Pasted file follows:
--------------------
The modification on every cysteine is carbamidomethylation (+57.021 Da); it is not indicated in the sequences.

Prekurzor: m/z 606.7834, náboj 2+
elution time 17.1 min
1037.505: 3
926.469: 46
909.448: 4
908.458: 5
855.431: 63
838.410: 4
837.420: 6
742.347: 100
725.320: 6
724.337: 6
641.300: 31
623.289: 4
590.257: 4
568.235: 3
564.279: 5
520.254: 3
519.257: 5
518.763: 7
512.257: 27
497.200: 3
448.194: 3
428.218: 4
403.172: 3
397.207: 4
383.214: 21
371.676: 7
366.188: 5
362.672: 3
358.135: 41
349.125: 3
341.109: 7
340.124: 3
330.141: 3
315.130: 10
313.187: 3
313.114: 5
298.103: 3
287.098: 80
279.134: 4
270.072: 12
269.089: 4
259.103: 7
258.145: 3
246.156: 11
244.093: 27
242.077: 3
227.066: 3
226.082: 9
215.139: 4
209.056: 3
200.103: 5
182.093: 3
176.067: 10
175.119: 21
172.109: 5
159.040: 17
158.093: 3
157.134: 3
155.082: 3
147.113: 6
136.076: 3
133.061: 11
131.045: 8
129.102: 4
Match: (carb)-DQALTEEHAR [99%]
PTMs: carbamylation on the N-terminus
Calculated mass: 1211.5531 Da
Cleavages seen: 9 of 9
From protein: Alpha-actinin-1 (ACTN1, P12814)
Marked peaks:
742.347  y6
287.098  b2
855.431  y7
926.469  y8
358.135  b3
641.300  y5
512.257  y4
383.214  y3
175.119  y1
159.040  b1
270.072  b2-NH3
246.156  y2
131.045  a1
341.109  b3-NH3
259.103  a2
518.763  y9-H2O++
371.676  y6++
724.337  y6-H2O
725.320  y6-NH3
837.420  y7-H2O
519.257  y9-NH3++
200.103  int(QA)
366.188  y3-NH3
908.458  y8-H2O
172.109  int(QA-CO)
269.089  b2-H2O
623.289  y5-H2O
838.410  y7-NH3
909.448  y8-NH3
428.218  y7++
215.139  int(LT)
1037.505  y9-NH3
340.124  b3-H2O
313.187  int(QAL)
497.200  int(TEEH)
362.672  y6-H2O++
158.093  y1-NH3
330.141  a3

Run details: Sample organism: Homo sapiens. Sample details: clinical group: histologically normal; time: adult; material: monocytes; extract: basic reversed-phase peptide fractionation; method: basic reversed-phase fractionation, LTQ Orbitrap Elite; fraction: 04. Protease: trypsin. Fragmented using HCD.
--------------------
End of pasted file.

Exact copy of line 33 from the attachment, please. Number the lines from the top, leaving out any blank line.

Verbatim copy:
349.125: 3